Exercise spotlight: Back to basics for the new year


A new year is right around the corner and, while we’re not big fans of resolutions, turning the page on the last 12 months is as good a time as any to lose weight and improve your health. While many of us tend to focus on dieting, the fact is exercise is at least as important and a powerful weight loss tool.

Losing weight, however, isn’t simply about looking better. With diabetes, heart disease, high blood pressure, high cholesterol and depression continuing to wreak havoc on the lives of many, exercise can also help you feel better too. It can even improve your sex life, make your mind sharper, reduce stress, enhance your sleep, improve your confidence and, though it may seem counterintuitive, give you more energy.

Here are a few back to basic exercises to help you get started and get healthier in 2019:

Cardio: To many, the word instills dread but cardio doesn’t have to be painful, boring or hard. It just has to raise your heart rate and make you sweat. You’ll find some great cardio beginner tips here.

Planks: This is a great exercise to strengthen your core – the area around your waist that supports your back. Get into position and stay rigid, pulling in your abdominal area for 20 to 30 seconds. Here’s how to do different plank exercises.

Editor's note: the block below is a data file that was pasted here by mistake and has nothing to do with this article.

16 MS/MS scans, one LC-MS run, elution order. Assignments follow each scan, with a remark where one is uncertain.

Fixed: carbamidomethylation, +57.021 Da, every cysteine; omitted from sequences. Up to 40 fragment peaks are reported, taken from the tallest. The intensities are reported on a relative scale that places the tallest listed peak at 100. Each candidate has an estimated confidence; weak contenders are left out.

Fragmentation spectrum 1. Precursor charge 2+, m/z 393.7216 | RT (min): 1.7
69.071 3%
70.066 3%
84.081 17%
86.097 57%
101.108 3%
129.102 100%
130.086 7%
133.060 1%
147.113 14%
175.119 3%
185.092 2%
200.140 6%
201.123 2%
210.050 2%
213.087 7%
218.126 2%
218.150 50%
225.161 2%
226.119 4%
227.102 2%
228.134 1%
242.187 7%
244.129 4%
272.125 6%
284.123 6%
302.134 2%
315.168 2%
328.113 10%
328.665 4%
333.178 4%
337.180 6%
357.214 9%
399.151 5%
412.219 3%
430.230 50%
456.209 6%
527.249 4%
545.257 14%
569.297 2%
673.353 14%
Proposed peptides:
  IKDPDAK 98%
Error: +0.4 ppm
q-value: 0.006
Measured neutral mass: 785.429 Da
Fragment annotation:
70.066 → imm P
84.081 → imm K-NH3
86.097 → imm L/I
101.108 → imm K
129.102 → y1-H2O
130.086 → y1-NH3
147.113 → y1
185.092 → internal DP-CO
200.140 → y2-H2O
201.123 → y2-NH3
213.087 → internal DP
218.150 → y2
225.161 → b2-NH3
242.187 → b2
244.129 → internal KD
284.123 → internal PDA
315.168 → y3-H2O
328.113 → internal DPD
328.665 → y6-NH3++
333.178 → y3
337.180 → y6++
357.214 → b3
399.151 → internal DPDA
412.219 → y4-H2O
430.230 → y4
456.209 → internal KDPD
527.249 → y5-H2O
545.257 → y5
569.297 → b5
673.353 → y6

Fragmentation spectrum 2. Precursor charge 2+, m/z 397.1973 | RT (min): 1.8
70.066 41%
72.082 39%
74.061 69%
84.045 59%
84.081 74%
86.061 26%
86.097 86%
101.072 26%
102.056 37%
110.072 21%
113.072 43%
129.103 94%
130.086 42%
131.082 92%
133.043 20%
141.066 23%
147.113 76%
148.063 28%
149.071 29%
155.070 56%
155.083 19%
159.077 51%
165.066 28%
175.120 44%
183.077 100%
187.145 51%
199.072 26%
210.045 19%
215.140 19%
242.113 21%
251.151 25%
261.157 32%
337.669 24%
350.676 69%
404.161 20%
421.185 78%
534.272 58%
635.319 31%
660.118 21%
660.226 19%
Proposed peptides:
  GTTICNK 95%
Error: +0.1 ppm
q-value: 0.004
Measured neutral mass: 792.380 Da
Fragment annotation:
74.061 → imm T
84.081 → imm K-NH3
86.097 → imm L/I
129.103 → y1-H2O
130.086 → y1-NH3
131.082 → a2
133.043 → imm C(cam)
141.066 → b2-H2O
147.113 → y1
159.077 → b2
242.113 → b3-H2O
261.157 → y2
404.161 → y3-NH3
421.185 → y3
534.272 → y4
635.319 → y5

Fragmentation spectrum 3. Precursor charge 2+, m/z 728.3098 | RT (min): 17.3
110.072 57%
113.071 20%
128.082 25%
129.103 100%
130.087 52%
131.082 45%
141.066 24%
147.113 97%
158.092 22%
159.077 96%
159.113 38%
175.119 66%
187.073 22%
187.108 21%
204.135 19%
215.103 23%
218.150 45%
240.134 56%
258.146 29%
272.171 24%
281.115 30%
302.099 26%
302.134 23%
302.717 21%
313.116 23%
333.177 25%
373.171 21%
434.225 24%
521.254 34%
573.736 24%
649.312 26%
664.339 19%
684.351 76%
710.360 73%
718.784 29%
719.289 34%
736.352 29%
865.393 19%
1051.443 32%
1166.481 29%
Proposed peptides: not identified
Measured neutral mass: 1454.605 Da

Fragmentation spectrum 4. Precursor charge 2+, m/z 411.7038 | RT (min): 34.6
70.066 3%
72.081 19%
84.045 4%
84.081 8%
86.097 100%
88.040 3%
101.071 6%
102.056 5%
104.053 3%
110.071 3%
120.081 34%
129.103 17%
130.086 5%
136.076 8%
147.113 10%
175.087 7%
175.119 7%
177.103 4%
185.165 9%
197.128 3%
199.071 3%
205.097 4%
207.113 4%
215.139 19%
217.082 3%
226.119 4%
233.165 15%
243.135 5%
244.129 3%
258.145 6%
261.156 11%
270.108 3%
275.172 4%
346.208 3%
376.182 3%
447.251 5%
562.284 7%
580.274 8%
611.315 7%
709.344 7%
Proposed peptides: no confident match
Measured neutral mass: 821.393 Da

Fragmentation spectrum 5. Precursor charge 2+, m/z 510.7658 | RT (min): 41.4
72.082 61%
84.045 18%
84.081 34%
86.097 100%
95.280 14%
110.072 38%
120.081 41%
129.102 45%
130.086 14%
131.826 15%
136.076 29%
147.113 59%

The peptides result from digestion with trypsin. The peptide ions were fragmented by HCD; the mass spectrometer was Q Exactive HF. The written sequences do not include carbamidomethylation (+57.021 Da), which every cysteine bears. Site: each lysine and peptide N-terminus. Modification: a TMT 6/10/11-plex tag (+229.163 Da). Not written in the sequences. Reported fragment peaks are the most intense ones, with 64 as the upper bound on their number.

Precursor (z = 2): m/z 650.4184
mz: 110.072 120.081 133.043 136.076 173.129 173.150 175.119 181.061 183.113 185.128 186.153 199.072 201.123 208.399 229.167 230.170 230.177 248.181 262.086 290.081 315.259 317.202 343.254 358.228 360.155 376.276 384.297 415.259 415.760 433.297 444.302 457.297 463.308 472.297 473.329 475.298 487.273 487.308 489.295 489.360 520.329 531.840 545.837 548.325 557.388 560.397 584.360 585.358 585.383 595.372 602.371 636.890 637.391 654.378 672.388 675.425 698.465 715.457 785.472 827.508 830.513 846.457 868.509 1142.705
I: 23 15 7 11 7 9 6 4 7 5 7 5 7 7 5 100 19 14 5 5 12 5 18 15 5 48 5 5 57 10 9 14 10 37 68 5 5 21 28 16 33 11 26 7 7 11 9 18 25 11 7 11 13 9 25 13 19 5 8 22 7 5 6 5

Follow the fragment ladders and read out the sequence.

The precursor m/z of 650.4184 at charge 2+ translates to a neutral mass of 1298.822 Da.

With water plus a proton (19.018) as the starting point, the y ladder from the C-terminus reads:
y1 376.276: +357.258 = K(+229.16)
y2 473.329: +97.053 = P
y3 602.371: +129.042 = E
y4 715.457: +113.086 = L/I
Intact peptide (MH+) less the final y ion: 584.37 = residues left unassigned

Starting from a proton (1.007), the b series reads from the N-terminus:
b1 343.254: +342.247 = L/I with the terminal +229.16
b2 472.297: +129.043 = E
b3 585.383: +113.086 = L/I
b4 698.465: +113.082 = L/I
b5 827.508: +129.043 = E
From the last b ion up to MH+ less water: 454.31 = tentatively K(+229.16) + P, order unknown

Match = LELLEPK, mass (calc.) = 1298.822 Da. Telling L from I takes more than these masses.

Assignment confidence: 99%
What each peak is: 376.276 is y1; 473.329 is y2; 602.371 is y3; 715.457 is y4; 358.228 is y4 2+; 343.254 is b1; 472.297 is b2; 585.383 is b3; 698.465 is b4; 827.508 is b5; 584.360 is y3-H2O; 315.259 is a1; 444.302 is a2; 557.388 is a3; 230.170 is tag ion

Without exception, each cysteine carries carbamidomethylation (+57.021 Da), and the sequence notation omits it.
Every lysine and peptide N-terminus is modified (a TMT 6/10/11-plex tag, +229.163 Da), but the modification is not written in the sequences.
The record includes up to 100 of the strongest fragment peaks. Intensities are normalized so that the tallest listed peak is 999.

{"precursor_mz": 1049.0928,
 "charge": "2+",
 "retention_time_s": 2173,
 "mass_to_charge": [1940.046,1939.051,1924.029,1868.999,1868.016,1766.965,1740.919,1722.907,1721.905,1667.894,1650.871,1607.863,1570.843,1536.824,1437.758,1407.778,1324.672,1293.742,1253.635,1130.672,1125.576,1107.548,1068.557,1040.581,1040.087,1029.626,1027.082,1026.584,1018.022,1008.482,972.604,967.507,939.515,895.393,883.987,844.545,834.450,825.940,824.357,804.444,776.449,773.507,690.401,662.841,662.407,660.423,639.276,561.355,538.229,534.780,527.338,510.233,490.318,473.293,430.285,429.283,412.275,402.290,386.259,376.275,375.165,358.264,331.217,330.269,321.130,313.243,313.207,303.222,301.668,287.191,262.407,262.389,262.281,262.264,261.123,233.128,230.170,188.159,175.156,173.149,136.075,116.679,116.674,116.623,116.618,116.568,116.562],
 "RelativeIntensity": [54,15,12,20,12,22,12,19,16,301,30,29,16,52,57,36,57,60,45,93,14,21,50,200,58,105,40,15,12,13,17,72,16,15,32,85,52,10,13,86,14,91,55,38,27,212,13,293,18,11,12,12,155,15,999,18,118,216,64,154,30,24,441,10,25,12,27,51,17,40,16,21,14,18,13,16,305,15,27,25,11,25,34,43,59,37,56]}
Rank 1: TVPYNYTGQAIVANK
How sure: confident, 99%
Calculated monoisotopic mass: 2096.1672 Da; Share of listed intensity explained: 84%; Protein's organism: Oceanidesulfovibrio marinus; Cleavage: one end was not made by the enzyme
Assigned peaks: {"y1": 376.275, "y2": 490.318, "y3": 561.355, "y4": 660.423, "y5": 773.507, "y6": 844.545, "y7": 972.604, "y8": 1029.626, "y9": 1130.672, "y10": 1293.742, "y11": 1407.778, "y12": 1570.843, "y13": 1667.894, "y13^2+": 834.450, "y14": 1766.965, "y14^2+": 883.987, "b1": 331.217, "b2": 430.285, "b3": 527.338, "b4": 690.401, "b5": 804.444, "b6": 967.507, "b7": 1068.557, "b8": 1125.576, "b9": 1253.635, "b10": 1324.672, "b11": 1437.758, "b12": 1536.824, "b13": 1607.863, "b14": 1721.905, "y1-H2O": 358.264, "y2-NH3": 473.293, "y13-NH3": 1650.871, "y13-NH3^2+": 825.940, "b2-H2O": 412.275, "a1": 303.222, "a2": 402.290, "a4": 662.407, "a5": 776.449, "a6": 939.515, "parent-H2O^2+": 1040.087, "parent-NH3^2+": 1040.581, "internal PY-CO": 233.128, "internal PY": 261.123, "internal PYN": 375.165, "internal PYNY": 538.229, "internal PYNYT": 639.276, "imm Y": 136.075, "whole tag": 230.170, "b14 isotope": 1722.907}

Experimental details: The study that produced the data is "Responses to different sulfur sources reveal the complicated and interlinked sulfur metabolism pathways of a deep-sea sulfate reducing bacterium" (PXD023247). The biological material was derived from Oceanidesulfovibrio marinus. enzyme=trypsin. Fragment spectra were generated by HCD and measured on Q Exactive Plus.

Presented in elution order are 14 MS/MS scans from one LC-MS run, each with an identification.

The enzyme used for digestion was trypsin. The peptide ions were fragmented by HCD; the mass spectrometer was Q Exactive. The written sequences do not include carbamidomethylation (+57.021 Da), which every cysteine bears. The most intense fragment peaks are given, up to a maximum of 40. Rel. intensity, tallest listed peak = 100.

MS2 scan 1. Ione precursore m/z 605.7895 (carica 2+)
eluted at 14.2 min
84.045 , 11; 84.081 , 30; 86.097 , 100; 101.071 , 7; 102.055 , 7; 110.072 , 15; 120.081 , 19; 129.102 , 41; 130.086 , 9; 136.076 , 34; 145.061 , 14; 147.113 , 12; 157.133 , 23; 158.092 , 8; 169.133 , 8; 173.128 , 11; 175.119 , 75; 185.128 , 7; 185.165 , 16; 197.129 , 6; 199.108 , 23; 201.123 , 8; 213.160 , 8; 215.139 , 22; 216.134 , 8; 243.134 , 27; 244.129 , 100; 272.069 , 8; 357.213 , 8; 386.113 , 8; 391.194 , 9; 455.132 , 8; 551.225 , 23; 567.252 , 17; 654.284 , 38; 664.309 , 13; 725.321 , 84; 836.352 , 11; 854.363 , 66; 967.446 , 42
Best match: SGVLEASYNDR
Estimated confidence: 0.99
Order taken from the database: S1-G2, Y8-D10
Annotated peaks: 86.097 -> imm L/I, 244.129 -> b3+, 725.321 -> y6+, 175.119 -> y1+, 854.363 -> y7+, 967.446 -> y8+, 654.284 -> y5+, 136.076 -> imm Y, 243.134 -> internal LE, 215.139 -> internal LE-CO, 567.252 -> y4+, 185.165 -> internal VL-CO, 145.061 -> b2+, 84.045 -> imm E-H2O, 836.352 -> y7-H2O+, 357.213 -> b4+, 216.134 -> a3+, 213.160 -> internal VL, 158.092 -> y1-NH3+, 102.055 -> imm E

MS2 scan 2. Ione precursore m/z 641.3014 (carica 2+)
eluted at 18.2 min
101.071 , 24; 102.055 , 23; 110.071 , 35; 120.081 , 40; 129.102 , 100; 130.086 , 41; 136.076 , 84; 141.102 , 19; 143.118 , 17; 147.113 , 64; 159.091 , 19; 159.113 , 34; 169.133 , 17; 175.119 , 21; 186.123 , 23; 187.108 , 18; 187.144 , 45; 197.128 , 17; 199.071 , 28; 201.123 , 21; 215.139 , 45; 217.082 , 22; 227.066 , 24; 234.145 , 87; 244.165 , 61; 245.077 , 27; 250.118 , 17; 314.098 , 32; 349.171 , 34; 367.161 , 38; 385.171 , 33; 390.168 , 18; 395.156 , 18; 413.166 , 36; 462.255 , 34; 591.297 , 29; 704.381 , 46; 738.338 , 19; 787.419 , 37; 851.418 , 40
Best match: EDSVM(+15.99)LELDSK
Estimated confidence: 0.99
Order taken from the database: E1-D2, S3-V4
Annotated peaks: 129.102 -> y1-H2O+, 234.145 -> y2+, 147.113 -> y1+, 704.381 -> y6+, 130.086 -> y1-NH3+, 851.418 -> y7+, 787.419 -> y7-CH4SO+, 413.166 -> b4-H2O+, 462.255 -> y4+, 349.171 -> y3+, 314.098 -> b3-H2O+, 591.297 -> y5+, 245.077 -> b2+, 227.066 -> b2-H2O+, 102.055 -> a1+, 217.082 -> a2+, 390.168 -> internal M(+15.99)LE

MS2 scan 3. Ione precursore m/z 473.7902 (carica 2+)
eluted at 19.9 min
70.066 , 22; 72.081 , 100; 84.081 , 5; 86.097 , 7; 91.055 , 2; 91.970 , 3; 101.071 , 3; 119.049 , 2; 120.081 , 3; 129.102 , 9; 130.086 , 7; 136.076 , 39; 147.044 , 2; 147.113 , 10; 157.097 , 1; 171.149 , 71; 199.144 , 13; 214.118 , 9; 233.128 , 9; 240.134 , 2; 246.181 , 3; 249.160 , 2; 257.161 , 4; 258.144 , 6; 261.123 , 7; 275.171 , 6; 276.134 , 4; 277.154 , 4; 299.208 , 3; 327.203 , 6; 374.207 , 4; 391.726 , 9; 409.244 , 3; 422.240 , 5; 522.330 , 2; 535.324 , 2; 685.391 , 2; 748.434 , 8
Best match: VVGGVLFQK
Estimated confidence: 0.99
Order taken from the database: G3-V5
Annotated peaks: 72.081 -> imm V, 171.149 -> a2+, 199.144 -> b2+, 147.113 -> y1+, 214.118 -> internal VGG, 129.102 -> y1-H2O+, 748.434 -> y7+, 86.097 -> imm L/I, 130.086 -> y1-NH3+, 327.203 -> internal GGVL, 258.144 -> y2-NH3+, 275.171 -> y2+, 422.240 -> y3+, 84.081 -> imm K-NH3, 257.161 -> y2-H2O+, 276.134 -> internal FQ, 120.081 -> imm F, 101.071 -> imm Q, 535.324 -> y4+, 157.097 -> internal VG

Push-ups (shoulders and triceps): If you haven’t done a push-up since high school, take it slow and build your strength. Try to do five, two seconds down and two seconds back up, in a controlled motion. If five is easy, do ten. If ten is a breeze do 20. Write down the number of push-ups you did and try to do three more the next time. Here’s how to do proper push-ups.

Pull-ups (biceps and back): Because it involves pulling up your body weight, this exercise can be extremely hard if you’re not in shape or you haven’t done it in a while. Do as many as you can but make sure you pull up and drop back down in a controlled motion, with little to no rest between each one. Here’s how to progress to doing a full pull-up. 

Dumbbell squat (legs): Hold a dumbbell in each hand (or something around the house, like cans of paint), keep your head up and back straight, and squat until the dumbbells are close to the floor. Don’t arch back or lean forward. Try to do 10 reps. Once you’re able to do so comfortably, find heavier dumbbells. Here’s how to do dumbbell squats.

Dumbbell calf raises (calves): Hold dumbbells as you would in a squat but instead of dropping down, raise your heals and hold them for two to three seconds. Then drop your heals to the floor, pause and repeat. Here’s how to do a calf raise with dumbbells.

You don’t have to do each of these exercises every time you work out. Consider splitting your routine into two- or three-day cycles, for instance doing legs and calves on one day and upper body exercises on the next.

Remember, no matter what exercises you choose to do, start small – no one runs a marathon on day one, make sure to warm up and always drink enough fluids. And, of course, speak to your physician before you jump into any strenuous exercises.

Have you recently started exercising again? Please share your tips and success stories in the Shop Talk blog community forum!

Did you know? Get in the habit

A big reason we say we don’t exercise is lack of time – and yet we’ll spend hours on our phones or in front of the TV. Schedule an hour, three times a week for exercise and stick with it. You’ll look better and feel great.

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